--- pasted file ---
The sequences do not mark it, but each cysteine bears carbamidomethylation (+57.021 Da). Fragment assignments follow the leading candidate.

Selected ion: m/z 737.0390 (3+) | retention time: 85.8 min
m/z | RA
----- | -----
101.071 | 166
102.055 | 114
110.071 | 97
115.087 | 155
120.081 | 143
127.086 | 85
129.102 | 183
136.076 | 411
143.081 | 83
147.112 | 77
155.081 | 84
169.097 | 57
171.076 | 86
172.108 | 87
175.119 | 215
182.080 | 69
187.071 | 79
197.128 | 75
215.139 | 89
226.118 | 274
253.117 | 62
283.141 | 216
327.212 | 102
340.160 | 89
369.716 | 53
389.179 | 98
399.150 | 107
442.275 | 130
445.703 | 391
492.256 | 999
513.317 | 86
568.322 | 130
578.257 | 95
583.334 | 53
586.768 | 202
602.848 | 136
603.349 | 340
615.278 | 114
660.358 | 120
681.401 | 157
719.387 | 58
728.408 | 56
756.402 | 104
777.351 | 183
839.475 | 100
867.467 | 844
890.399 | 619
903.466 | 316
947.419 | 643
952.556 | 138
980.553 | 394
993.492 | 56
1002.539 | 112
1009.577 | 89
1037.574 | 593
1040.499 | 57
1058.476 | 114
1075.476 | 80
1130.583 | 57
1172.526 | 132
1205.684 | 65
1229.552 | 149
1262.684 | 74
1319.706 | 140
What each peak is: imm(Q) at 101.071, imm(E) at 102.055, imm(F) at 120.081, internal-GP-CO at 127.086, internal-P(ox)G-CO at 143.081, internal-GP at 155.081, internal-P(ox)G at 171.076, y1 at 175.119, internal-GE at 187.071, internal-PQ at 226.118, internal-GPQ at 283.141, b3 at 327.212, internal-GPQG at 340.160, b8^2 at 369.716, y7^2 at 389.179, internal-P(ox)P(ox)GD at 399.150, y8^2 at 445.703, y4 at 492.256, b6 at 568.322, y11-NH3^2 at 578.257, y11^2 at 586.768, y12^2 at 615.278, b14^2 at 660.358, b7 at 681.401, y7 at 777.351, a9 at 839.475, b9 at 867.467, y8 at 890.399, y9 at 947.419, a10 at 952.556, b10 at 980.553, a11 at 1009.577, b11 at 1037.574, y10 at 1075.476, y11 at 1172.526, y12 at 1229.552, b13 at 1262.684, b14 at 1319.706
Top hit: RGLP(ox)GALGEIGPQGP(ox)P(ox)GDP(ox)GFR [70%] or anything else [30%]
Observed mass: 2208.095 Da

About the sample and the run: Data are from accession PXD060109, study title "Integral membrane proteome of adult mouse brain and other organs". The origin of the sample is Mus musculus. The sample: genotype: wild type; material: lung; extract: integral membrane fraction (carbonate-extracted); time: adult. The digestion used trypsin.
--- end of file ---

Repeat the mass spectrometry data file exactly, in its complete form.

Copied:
The sequences do not mark it, but each cysteine bears carbamidomethylation (+57.021 Da). Fragment assignments follow the leading candidate.

Selected ion: m/z 737.0390 (3+) | retention time: 85.8 min
m/z | RA
----- | -----
101.071 | 166
102.055 | 114
110.071 | 97
115.087 | 155
120.081 | 143
127.086 | 85
129.102 | 183
136.076 | 411
143.081 | 83
147.112 | 77
155.081 | 84
169.097 | 57
171.076 | 86
172.108 | 87
175.119 | 215
182.080 | 69
187.071 | 79
197.128 | 75
215.139 | 89
226.118 | 274
253.117 | 62
283.141 | 216
327.212 | 102
340.160 | 89
369.716 | 53
389.179 | 98
399.150 | 107
442.275 | 130
445.703 | 391
492.256 | 999
513.317 | 86
568.322 | 130
578.257 | 95
583.334 | 53
586.768 | 202
602.848 | 136
603.349 | 340
615.278 | 114
660.358 | 120
681.401 | 157
719.387 | 58
728.408 | 56
756.402 | 104
777.351 | 183
839.475 | 100
867.467 | 844
890.399 | 619
903.466 | 316
947.419 | 643
952.556 | 138
980.553 | 394
993.492 | 56
1002.539 | 112
1009.577 | 89
1037.574 | 593
1040.499 | 57
1058.476 | 114
1075.476 | 80
1130.583 | 57
1172.526 | 132
1205.684 | 65
1229.552 | 149
1262.684 | 74
1319.706 | 140
What each peak is: imm(Q) at 101.071, imm(E) at 102.055, imm(F) at 120.081, internal-GP-CO at 127.086, internal-P(ox)G-CO at 143.081, internal-GP at 155.081, internal-P(ox)G at 171.076, y1 at 175.119, internal-GE at 187.071, internal-PQ at 226.118, internal-GPQ at 283.141, b3 at 327.212, internal-GPQG at 340.160, b8^2 at 369.716, y7^2 at 389.179, internal-P(ox)P(ox)GD at 399.150, y8^2 at 445.703, y4 at 492.256, b6 at 568.322, y11-NH3^2 at 578.257, y11^2 at 586.768, y12^2 at 615.278, b14^2 at 660.358, b7 at 681.401, y7 at 777.351, a9 at 839.475, b9 at 867.467, y8 at 890.399, y9 at 947.419, a10 at 952.556, b10 at 980.553, a11 at 1009.577, b11 at 1037.574, y10 at 1075.476, y11 at 1172.526, y12 at 1229.552, b13 at 1262.684, b14 at 1319.706
Top hit: RGLP(ox)GALGEIGPQGP(ox)P(ox)GDP(ox)GFR [70%] or anything else [30%]
Observed mass: 2208.095 Da

About the sample and the run: Data are from accession PXD060109, study title "Integral membrane proteome of adult mouse brain and other organs". The origin of the sample is Mus musculus. The sample: genotype: wild type; material: lung; extract: integral membrane fraction (carbonate-extracted); time: adult. The digestion used trypsin.